Northwest Missourian Opinion

The war against vaccines is not a battle anybody should need to address. It’s 2019, and having measles outbreaks plastered across multiple headlines is unbelievable with the amount of technology we have.

The U.S. hasn’t seen measles outbreaks this alarming since 2014, which holds the most cases seen within a year at 667. In 2018, cases began occurring more frequently.

This year has presented the second-highest level of measles cases, totaling 387, since the measles elimination in 2000, according to the Centers for Disease Control and Prevention. It’s only been three months in the year and the numbers have already accumulated more cases than 2018, which held the previous record for the second-highest amount at 372.

If this alarming rate continues, we may see a much higher number than what we saw in 2014.

Going to the heart of the problem is easy, and the quick fix is simple. Some parents may even wonder why they didn’t do it in the first place.

Everybody needs to get vaccinated against measles and other easily preventable diseases like chickenpox. This includes both children and adults, as more than 110,000 people died as a result of measles worldwide in 2017, most of whom were children, according to the World Health Organization.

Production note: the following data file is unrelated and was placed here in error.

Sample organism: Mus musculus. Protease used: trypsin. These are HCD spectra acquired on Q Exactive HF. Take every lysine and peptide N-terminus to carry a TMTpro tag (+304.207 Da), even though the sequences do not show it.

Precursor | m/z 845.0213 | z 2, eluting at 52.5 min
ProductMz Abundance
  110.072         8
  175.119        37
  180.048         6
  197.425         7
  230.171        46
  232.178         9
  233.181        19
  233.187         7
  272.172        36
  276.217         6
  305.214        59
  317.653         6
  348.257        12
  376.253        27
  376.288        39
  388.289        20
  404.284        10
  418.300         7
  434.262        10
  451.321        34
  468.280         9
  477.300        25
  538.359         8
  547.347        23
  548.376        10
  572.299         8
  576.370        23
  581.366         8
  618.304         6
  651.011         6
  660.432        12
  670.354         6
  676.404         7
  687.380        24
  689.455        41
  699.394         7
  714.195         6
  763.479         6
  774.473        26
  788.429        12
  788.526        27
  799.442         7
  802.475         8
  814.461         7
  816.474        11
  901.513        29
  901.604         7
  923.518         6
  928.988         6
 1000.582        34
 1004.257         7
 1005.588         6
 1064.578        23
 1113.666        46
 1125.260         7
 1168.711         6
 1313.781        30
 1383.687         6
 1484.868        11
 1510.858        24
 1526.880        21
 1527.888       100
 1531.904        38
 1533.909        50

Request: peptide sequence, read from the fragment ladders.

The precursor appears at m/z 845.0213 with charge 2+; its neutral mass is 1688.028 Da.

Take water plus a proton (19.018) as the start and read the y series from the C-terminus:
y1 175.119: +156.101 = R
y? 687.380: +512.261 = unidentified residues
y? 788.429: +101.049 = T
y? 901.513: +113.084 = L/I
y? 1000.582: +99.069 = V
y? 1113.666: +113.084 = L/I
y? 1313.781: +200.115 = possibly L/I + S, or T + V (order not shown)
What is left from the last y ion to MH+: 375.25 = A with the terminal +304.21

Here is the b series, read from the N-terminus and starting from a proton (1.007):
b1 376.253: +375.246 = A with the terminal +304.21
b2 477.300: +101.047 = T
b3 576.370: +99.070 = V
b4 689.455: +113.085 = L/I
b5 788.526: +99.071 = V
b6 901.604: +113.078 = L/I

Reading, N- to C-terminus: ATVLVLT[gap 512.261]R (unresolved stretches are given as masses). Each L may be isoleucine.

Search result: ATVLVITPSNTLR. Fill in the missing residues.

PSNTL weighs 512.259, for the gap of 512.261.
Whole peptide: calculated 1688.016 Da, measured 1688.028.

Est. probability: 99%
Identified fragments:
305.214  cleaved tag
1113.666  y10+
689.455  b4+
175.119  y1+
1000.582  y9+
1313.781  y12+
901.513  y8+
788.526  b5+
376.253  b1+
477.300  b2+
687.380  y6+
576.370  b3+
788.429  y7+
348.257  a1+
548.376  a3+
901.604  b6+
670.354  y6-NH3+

Measles are an issue many countries on all continents deal with making vaccinations necessary especially for those looking to travel. Most cases brought in this year came from travelers and spread throughout a community where groups of people were unvaccinated.

Getting vaccinated is the only sure way to prevent diseases like this from being spread throughout the states.

Specific states reporting measles this year include Missouri, Illinois, Michigan, Kentucky, Colorado, New York, Washington, Arizona, California, Connecticut, Georgia, New Hampshire, New Jersey, Oregon and Texas.

While there haven’t been any outbreaks — which is defined as more than three cases in a local area — in Missouri yet, last year the Kansas City area had a measles outbreak in March and April, according to the St. Louis Post-Dispatch. This outbreak led to 35 infected people.

With Kansas City being a metropolitan area with more than 2.1 million people, another outbreak could easily occur, especially if people aren’t taking proper preventive measures.

The measles, mumps and rubella vaccine protects against those three diseases, according to the CDC. Two doses of MMR is about 97% effective at preventing measles and one dose is about 93% effective. Typically children should get two doses and the shot will last for the rest of their life according to the CDC.

Even if someone doesn’t have the money or insurance to get vaccines, there are ways people can get it with little to no cost through programs like Vaccines for Children. They can also utilize local health centers and state health departments who offer sliding fees based on income, according to the U.S. Department of Health and Human Services.

There are obvious benefits to getting vaccinated. Regardless of religious or even personal reasons, when it comes to the health and protection of children and others, there should be certain requirements.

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